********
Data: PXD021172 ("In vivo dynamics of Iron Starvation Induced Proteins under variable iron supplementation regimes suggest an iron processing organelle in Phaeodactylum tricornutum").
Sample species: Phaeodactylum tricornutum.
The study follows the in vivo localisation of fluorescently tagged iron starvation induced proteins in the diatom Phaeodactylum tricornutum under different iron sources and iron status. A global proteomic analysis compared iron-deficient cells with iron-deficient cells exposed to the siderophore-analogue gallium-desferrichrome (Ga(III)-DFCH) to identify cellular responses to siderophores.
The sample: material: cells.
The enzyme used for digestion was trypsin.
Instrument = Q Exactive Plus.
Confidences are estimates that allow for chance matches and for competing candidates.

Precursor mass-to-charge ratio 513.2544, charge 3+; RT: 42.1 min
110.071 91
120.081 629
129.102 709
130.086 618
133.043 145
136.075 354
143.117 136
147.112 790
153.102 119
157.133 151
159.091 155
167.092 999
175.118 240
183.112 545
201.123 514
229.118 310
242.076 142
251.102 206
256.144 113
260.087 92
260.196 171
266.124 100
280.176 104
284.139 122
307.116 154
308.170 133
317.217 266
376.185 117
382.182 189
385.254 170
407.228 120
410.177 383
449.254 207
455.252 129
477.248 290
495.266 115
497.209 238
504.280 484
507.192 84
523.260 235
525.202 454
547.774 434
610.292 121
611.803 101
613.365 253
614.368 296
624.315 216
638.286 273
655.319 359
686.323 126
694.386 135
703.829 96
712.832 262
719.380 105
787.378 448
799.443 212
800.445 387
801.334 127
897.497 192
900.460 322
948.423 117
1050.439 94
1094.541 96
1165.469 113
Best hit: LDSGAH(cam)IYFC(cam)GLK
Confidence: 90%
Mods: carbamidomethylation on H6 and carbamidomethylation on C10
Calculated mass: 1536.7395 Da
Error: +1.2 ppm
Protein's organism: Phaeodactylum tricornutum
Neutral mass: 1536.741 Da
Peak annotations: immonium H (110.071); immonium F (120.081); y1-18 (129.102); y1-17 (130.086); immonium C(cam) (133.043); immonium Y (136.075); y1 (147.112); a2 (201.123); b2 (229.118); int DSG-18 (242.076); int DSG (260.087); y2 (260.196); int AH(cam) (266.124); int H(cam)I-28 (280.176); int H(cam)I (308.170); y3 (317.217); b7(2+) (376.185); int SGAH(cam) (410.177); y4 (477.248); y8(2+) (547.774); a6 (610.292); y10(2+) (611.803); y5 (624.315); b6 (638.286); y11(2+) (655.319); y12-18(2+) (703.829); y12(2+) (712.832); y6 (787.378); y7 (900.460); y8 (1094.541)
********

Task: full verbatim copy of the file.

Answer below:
Data: PXD021172 ("In vivo dynamics of Iron Starvation Induced Proteins under variable iron supplementation regimes suggest an iron processing organelle in Phaeodactylum tricornutum").
Sample species: Phaeodactylum tricornutum.
The study follows the in vivo localisation of fluorescently tagged iron starvation induced proteins in the diatom Phaeodactylum tricornutum under different iron sources and iron status. A global proteomic analysis compared iron-deficient cells with iron-deficient cells exposed to the siderophore-analogue gallium-desferrichrome (Ga(III)-DFCH) to identify cellular responses to siderophores.
The sample: material: cells.
The enzyme used for digestion was trypsin.
Instrument = Q Exactive Plus.
Confidences are estimates that allow for chance matches and for competing candidates.

Precursor mass-to-charge ratio 513.2544, charge 3+; RT: 42.1 min
110.071 91
120.081 629
129.102 709
130.086 618
133.043 145
136.075 354
143.117 136
147.112 790
153.102 119
157.133 151
159.091 155
167.092 999
175.118 240
183.112 545
201.123 514
229.118 310
242.076 142
251.102 206
256.144 113
260.087 92
260.196 171
266.124 100
280.176 104
284.139 122
307.116 154
308.170 133
317.217 266
376.185 117
382.182 189
385.254 170
407.228 120
410.177 383
449.254 207
455.252 129
477.248 290
495.266 115
497.209 238
504.280 484
507.192 84
523.260 235
525.202 454
547.774 434
610.292 121
611.803 101
613.365 253
614.368 296
624.315 216
638.286 273
655.319 359
686.323 126
694.386 135
703.829 96
712.832 262
719.380 105
787.378 448
799.443 212
800.445 387
801.334 127
897.497 192
900.460 322
948.423 117
1050.439 94
1094.541 96
1165.469 113
Best hit: LDSGAH(cam)IYFC(cam)GLK
Confidence: 90%
Mods: carbamidomethylation on H6 and carbamidomethylation on C10
Calculated mass: 1536.7395 Da
Error: +1.2 ppm
Protein's organism: Phaeodactylum tricornutum
Neutral mass: 1536.741 Da
Peak annotations: immonium H (110.071); immonium F (120.081); y1-18 (129.102); y1-17 (130.086); immonium C(cam) (133.043); immonium Y (136.075); y1 (147.112); a2 (201.123); b2 (229.118); int DSG-18 (242.076); int DSG (260.087); y2 (260.196); int AH(cam) (266.124); int H(cam)I-28 (280.176); int H(cam)I (308.170); y3 (317.217); b7(2+) (376.185); int SGAH(cam) (410.177); y4 (477.248); y8(2+) (547.774); a6 (610.292); y10(2+) (611.803); y5 (624.315); b6 (638.286); y11(2+) (655.319); y12-18(2+) (703.829); y12(2+) (712.832); y6 (787.378); y7 (900.460); y8 (1094.541)